To the far right is the monks’ dorm, which looks more like an old 1930’s North American house than it does a monks’ dorm. Straight ahead is the beautiful bell pavilion that also acts as a Cheonwangmun Gate for the Four Heavenly Kings. These kings are painted on either side of the walls as you pass under the bell pavilion. There is also a cute looking wooden Podae-hwasang statue that stands on the left side of the entrance-way into the Cheonwangmun Gate.

Entering into the main courtyard at the temple, you’ll immediately realize that this temple is a little different than others. At this temple, there are hundreds of uniquely designed stone pagodas on the right embankment. Continuing up this embankment, you’ll see an enclave area with a golden statue of Amita-bul (The Buddha of the Western Paradise) backed by five of the uniquely designed stone pagodas. Further up the path, and next to the trees that are changing all different colours in the autumn air, is the Samseong-gak shrine hall dedicated to the three most popular shaman gods: Chilseong (The Seven Stars), San shin (The Mountain god), and Dokseong (The Recluse). All three have beautiful paintings dedicated to them inside the hall.

But back at the bell pavilion, as you first enter into the courtyard, you’ll see a beautiful main hall that’s surrounded by the autumn colours. The main hall is also surrounded by the Palsang-do paintings about the Buddha’s life. These paintings are larger in size and well executed. Inside the main hall sits Seokgamoni-bul (The Historical Buddha) with Moonsu-bosal (The Bodhisattva of Wisdom) and Bohyun-bosal (The Bodhisattva of Strength) on either side of him. The most interesting thing inside the main hall is the stone sculpture of Gwanseeum-bosal (The Bodhisattva of Compassion) on the far left. What is most unique about this Gwanseeum-bosal is the multi-armed white mural that sits behind the seated Gwanseeum-bosal. Have a look because it’s amazing!

Behind the main hall is a highly unique structure that acts as a building for both Jijang-bosal (The Bodhisattva of the Afterlife) and Amita-bul (The Buddha of the Western Paradise). On the bottom is the Myeongbu-jeon hall that houses Jijang-bosal. He is joined by a wall of a hundred smaller statues of himself on the right wall. The ceiling of this building is beautifully painted with different Bodhisattvas, Biseon, and animals. Surrounding this bottom portion of the hall are some of the most amazingly rendered punishments of hell in all of Korea (only second to Songnimsa Temple in Daegu). The top tier of this structure is taken up by Amita-bul. Inside, much like the Myeongbu-jeon hall, Amita-bul is sitting on the main altar of a triad, and he’s surrounded by hundreds of smaller statues of himself. The exterior of this hall is painted with murals of a mother rearing her child from birth to when he returns home when she’s old and gray.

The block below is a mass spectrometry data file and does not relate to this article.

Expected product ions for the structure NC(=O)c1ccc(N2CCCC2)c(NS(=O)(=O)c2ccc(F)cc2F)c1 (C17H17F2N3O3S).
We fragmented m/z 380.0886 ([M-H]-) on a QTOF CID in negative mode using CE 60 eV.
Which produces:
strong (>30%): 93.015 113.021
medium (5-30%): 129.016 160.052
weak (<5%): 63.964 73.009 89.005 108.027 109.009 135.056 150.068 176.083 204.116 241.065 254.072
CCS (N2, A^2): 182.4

Uniquely, this Yongjusa Temple has a shrine hall dedicated solely to Yongwang, the Dragon King. To the right of this hall is a coy pond that was covered in beautiful yellow leaves that had fallen to the ground. Inside the hall is a stone seated statue of Yongwang with two dragons overhead. The exterior of the hall has an amazing mural of Yongwang on the right side and Gwanseeum-bosal on the left.

HOW TO GET THERE: Yongjusa Temple is a little complicated to get to. First, take City Bus #12. This bus travels from Busan to Yangsan, and then onto Eonyang. You can get this bus either in front of Oncheonjang, PNU, Dusil, or Bemeosa Busan subways stops. You can also catch this bus easily from the Yangsan Intercity Bus Terminal. From the Yangsan Intercity Bus Terminal, you should ride the bus until you get to Hanseong Apartments (the 12th stop). After you’re dropped off, travel north up the road for 5 minutes. Finally, you’ll be able to find a brown city sign with the name of the temple “Yongjusa: 용주사.” Turn right at this sign, and follow the twisting road as it heads under the highway bridge. You’ll finally arrive at the temple after 5 minutes.

View 선지사 in a larger map